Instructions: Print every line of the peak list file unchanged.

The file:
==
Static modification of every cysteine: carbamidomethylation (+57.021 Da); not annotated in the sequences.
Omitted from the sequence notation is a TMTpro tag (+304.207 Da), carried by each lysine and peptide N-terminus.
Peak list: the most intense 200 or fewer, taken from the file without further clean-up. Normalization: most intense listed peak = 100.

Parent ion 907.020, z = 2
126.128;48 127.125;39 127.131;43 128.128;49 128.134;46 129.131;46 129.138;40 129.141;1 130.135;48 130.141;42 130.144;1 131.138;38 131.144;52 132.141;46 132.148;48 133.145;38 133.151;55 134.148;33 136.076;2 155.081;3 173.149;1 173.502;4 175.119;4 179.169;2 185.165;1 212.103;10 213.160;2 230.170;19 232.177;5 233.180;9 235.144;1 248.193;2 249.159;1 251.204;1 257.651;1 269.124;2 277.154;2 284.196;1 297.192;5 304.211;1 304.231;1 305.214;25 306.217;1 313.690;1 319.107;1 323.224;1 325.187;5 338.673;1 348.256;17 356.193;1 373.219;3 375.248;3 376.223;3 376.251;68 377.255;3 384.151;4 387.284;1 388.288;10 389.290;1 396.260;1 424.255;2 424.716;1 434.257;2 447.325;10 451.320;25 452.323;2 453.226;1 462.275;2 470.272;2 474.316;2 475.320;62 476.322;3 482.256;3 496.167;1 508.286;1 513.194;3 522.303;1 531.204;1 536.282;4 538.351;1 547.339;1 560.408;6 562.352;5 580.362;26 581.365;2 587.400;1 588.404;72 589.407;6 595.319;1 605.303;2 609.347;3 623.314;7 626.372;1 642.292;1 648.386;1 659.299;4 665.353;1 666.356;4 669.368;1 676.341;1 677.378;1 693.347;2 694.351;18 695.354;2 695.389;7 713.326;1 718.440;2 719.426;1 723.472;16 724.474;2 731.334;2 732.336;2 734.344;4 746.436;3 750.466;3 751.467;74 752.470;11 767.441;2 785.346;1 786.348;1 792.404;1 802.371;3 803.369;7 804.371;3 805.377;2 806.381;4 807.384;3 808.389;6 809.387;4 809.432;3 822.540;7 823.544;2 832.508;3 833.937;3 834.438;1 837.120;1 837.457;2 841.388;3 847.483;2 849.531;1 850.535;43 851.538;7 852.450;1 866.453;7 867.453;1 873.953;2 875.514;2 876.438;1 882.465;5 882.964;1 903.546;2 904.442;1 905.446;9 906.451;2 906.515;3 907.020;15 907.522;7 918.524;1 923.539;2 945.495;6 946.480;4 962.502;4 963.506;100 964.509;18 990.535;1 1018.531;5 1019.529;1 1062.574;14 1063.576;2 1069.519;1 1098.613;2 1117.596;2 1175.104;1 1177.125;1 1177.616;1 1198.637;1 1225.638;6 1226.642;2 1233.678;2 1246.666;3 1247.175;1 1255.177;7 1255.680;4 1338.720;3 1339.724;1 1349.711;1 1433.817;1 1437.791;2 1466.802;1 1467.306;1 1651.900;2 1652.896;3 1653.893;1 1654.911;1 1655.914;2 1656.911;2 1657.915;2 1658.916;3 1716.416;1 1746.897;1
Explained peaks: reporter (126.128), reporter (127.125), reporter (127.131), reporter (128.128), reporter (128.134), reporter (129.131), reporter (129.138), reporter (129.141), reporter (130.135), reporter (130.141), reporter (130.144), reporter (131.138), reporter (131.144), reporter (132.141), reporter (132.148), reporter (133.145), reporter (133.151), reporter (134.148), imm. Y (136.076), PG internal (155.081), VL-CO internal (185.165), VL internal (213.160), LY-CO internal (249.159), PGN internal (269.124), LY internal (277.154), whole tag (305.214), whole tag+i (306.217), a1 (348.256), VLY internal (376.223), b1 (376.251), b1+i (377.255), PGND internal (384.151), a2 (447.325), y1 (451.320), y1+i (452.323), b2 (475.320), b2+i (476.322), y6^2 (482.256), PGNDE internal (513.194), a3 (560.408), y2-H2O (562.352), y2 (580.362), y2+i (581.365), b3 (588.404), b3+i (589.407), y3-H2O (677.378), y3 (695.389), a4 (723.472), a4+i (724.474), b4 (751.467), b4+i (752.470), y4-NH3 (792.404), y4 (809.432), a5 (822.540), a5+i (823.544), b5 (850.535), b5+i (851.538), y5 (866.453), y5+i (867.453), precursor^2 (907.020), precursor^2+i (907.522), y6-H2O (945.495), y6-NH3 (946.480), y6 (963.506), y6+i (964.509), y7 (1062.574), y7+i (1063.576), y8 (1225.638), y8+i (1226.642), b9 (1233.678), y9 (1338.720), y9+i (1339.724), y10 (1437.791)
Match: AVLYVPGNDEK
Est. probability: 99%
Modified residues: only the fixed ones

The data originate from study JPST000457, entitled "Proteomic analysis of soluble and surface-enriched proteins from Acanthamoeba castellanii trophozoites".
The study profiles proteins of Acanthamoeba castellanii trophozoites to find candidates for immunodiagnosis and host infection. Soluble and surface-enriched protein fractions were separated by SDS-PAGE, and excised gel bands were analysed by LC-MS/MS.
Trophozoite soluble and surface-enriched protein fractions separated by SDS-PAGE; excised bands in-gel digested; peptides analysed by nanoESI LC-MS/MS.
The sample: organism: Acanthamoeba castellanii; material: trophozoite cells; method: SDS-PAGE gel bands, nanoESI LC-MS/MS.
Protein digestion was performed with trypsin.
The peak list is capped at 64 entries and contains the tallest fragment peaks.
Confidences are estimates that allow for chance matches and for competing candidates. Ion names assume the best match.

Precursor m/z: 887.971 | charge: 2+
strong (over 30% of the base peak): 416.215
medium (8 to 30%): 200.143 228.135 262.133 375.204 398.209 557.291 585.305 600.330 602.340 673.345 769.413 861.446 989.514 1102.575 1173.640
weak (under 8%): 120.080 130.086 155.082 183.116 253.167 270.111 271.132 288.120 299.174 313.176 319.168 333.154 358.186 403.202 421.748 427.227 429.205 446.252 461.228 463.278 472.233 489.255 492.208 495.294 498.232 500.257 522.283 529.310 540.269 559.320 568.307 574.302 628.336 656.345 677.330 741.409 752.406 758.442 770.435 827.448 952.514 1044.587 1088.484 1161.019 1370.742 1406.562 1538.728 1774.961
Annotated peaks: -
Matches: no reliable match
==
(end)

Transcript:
Static modification of every cysteine: carbamidomethylation (+57.021 Da); not annotated in the sequences.
Omitted from the sequence notation is a TMTpro tag (+304.207 Da), carried by each lysine and peptide N-terminus.
Peak list: the most intense 200 or fewer, taken from the file without further clean-up. Normalization: most intense listed peak = 100.

Parent ion 907.020, z = 2
126.128;48 127.125;39 127.131;43 128.128;49 128.134;46 129.131;46 129.138;40 129.141;1 130.135;48 130.141;42 130.144;1 131.138;38 131.144;52 132.141;46 132.148;48 133.145;38 133.151;55 134.148;33 136.076;2 155.081;3 173.149;1 173.502;4 175.119;4 179.169;2 185.165;1 212.103;10 213.160;2 230.170;19 232.177;5 233.180;9 235.144;1 248.193;2 249.159;1 251.204;1 257.651;1 269.124;2 277.154;2 284.196;1 297.192;5 304.211;1 304.231;1 305.214;25 306.217;1 313.690;1 319.107;1 323.224;1 325.187;5 338.673;1 348.256;17 356.193;1 373.219;3 375.248;3 376.223;3 376.251;68 377.255;3 384.151;4 387.284;1 388.288;10 389.290;1 396.260;1 424.255;2 424.716;1 434.257;2 447.325;10 451.320;25 452.323;2 453.226;1 462.275;2 470.272;2 474.316;2 475.320;62 476.322;3 482.256;3 496.167;1 508.286;1 513.194;3 522.303;1 531.204;1 536.282;4 538.351;1 547.339;1 560.408;6 562.352;5 580.362;26 581.365;2 587.400;1 588.404;72 589.407;6 595.319;1 605.303;2 609.347;3 623.314;7 626.372;1 642.292;1 648.386;1 659.299;4 665.353;1 666.356;4 669.368;1 676.341;1 677.378;1 693.347;2 694.351;18 695.354;2 695.389;7 713.326;1 718.440;2 719.426;1 723.472;16 724.474;2 731.334;2 732.336;2 734.344;4 746.436;3 750.466;3 751.467;74 752.470;11 767.441;2 785.346;1 786.348;1 792.404;1 802.371;3 803.369;7 804.371;3 805.377;2 806.381;4 807.384;3 808.389;6 809.387;4 809.432;3 822.540;7 823.544;2 832.508;3 833.937;3 834.438;1 837.120;1 837.457;2 841.388;3 847.483;2 849.531;1 850.535;43 851.538;7 852.450;1 866.453;7 867.453;1 873.953;2 875.514;2 876.438;1 882.465;5 882.964;1 903.546;2 904.442;1 905.446;9 906.451;2 906.515;3 907.020;15 907.522;7 918.524;1 923.539;2 945.495;6 946.480;4 962.502;4 963.506;100 964.509;18 990.535;1 1018.531;5 1019.529;1 1062.574;14 1063.576;2 1069.519;1 1098.613;2 1117.596;2 1175.104;1 1177.125;1 1177.616;1 1198.637;1 1225.638;6 1226.642;2 1233.678;2 1246.666;3 1247.175;1 1255.177;7 1255.680;4 1338.720;3 1339.724;1 1349.711;1 1433.817;1 1437.791;2 1466.802;1 1467.306;1 1651.900;2 1652.896;3 1653.893;1 1654.911;1 1655.914;2 1656.911;2 1657.915;2 1658.916;3 1716.416;1 1746.897;1
Explained peaks: reporter (126.128), reporter (127.125), reporter (127.131), reporter (128.128), reporter (128.134), reporter (129.131), reporter (129.138), reporter (129.141), reporter (130.135), reporter (130.141), reporter (130.144), reporter (131.138), reporter (131.144), reporter (132.141), reporter (132.148), reporter (133.145), reporter (133.151), reporter (134.148), imm. Y (136.076), PG internal (155.081), VL-CO internal (185.165), VL internal (213.160), LY-CO internal (249.159), PGN internal (269.124), LY internal (277.154), whole tag (305.214), whole tag+i (306.217), a1 (348.256), VLY internal (376.223), b1 (376.251), b1+i (377.255), PGND internal (384.151), a2 (447.325), y1 (451.320), y1+i (452.323), b2 (475.320), b2+i (476.322), y6^2 (482.256), PGNDE internal (513.194), a3 (560.408), y2-H2O (562.352), y2 (580.362), y2+i (581.365), b3 (588.404), b3+i (589.407), y3-H2O (677.378), y3 (695.389), a4 (723.472), a4+i (724.474), b4 (751.467), b4+i (752.470), y4-NH3 (792.404), y4 (809.432), a5 (822.540), a5+i (823.544), b5 (850.535), b5+i (851.538), y5 (866.453), y5+i (867.453), precursor^2 (907.020), precursor^2+i (907.522), y6-H2O (945.495), y6-NH3 (946.480), y6 (963.506), y6+i (964.509), y7 (1062.574), y7+i (1063.576), y8 (1225.638), y8+i (1226.642), b9 (1233.678), y9 (1338.720), y9+i (1339.724), y10 (1437.791)
Match: AVLYVPGNDEK
Est. probability: 99%
Modified residues: only the fixed ones

The data originate from study JPST000457, entitled "Proteomic analysis of soluble and surface-enriched proteins from Acanthamoeba castellanii trophozoites".
The study profiles proteins of Acanthamoeba castellanii trophozoites to find candidates for immunodiagnosis and host infection. Soluble and surface-enriched protein fractions were separated by SDS-PAGE, and excised gel bands were analysed by LC-MS/MS.
Trophozoite soluble and surface-enriched protein fractions separated by SDS-PAGE; excised bands in-gel digested; peptides analysed by nanoESI LC-MS/MS.
The sample: organism: Acanthamoeba castellanii; material: trophozoite cells; method: SDS-PAGE gel bands, nanoESI LC-MS/MS.
Protein digestion was performed with trypsin.
The peak list is capped at 64 entries and contains the tallest fragment peaks.
Confidences are estimates that allow for chance matches and for competing candidates. Ion names assume the best match.

Precursor m/z: 887.971 | charge: 2+
strong (over 30% of the base peak): 416.215
medium (8 to 30%): 200.143 228.135 262.133 375.204 398.209 557.291 585.305 600.330 602.340 673.345 769.413 861.446 989.514 1102.575 1173.640
weak (under 8%): 120.080 130.086 155.082 183.116 253.167 270.111 271.132 288.120 299.174 313.176 319.168 333.154 358.186 403.202 421.748 427.227 429.205 446.252 461.228 463.278 472.233 489.255 492.208 495.294 498.232 500.257 522.283 529.310 540.269 559.320 568.307 574.302 628.336 656.345 677.330 741.409 752.406 758.442 770.435 827.448 952.514 1044.587 1088.484 1161.019 1370.742 1406.562 1538.728 1774.961
Annotated peaks: -
Matches: no reliable match